Defending commercial vehicle accident civil claims with companion criminal litigation: A balancing act

Legal Alert from MG+M The Law Firm.

When trucking or commercial vehicle accidents occur, there is a substantial likelihood of property damage, personal injury, and potentially catastrophic harm to drivers, passengers, or pedestrians. When there is a question of fault involved, competing interests between the injured parties, the insurance carriers, and law enforcement will undoubtedly arise. A driver and his employer may face both civil and criminal litigation contemporaneously. Therefore, counsel for any trucking company and that company’s driver must carefully consider their defense strategy immediately following any accident to protect the varying interests of all involved.

Criminal charges arising from trucking or commercial vehicle accidents can range from minor to severe, varying from marked lane violations, speeding, exceeding allowable weight limits, to vehicular homicide charges. By way of example, MG+M attorneys defended a trucking operator (and parent corporation) when a driver inadvertently struck a tow truck operator assisting a disabled vehicle on the Massachusetts Turnpike, resulting in the death of the tow truck operator. The Commonwealth charged the driver with motor vehicle homicide by negligent driving, among other charges, and shortly thereafter, representatives on behalf of the deceased tow truck driver filed a civil complaint against him and his employer (for vicarious liability) alleging wrongful death as well. The civil case resolved with a successful mediation with no personal or excess exposure. Diligent and careful cooperation between the civil and criminal defense teams beginning from the time of crash led to this favorable outcome.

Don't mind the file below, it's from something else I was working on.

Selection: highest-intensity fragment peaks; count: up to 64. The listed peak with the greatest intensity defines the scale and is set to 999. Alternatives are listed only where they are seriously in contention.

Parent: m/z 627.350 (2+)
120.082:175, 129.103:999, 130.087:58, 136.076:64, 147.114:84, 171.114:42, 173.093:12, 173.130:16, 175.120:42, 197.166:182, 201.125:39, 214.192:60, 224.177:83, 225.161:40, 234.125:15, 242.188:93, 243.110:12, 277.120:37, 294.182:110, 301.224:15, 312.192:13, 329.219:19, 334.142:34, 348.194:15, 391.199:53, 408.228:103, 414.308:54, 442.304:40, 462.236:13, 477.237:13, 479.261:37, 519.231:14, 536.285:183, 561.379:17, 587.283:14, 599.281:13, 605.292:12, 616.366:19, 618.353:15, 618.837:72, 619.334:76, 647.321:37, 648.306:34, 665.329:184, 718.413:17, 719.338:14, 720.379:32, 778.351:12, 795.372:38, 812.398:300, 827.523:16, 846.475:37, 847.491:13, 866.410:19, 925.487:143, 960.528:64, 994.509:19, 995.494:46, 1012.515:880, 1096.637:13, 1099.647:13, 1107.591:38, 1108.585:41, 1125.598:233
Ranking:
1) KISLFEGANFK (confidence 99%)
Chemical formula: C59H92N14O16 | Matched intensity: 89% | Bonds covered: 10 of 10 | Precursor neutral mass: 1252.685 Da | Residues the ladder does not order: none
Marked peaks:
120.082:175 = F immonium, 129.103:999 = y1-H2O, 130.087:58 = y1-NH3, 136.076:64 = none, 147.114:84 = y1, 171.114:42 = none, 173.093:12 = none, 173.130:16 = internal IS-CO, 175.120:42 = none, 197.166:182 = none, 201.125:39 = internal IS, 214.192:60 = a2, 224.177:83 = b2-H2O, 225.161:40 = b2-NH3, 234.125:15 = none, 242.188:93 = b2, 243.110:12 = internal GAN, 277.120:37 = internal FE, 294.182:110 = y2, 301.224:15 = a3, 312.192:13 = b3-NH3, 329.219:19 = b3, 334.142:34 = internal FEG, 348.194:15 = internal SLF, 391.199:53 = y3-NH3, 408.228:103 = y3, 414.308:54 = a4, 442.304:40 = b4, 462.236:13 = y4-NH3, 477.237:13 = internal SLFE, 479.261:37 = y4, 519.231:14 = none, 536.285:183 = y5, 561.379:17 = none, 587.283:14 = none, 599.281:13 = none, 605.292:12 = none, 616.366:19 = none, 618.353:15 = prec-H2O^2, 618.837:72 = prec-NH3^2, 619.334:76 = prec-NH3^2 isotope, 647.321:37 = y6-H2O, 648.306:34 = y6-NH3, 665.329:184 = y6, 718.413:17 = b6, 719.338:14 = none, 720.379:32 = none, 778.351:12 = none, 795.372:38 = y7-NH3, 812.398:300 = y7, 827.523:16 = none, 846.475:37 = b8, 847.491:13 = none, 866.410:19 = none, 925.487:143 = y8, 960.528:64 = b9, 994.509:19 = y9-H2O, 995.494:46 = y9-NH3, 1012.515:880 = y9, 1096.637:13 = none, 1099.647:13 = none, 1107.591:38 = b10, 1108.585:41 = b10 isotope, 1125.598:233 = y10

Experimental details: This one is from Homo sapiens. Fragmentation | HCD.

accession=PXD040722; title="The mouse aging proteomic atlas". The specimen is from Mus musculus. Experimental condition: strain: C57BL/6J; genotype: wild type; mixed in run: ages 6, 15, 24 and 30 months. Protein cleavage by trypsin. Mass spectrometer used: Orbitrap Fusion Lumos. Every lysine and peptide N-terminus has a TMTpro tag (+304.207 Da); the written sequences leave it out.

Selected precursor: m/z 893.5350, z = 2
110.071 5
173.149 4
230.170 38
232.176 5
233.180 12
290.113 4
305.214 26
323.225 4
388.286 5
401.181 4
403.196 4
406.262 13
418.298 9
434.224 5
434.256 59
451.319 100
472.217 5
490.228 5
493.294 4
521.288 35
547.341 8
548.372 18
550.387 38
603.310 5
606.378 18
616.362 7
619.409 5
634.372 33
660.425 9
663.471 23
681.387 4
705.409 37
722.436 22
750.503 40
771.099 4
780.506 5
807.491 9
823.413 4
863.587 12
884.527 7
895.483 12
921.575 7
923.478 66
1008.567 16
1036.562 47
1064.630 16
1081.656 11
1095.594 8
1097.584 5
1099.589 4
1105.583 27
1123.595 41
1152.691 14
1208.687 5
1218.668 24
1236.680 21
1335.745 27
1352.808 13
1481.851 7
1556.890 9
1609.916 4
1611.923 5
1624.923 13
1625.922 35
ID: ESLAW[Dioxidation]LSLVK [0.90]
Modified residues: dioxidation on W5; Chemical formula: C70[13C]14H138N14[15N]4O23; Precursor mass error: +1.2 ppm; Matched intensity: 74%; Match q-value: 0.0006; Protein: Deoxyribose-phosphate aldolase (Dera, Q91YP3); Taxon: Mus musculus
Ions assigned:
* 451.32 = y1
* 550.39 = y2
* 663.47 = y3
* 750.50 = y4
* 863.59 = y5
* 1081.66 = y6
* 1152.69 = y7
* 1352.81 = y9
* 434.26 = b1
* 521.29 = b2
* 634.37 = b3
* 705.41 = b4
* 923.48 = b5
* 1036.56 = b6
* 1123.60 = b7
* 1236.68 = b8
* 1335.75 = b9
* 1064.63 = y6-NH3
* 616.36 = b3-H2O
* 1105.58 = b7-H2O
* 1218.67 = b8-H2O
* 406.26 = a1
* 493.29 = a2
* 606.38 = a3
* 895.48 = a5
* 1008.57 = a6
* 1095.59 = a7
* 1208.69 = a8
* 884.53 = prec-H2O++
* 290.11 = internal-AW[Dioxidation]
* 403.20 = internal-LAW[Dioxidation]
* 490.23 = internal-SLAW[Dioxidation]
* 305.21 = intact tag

As MG+M’s first-hand experience demonstrates, the best protection for the interests of the driver and company arises from the criminal and civil defense team working together as soon as possible to align the parties’ defenses and to assess all available evidence. While it is anticipated that police and other governmental teams will respond to a trucking accident, it is imperative the driver and/or corporation retain counsel as quickly as possible so that representatives can visit the scene. Defendants should reasonably anticipate that reports from the scene, as well as accident reconstruction and other investigative reports, will become evidence in both civil and criminal cases.

Typically, criminal cases against a driver will proceed before a civil trial, and the outcome of a criminal case can have significant implications in the civil matter. If a judge or jury convicts the driver in a criminal proceeding, the chances of successfully defending a civil case lessen. Practically speaking, much of the criminal evidence is not likely to be available until the criminal case resolves. Therefore, the criminal and civil defense attorneys need to communicate about the defendant’s case, share concerns when they exist, and share non-privileged documents and evidence where appropriate. In addition, to the extent the civil proceeding is pushed forward while the criminal matter is pending, significant time must be set aside to assist in discovery responses and to prepare for deposition so that the driver and trucking company’s rights are not negatively impacted.

Unfortunately, when trucking accidents occur, there are competing interests. The best way to protect your driver and corporation is to ensure counsel is well versed on the details of your fleet, your corporate policies and practices, and is ready to deploy to protect your business.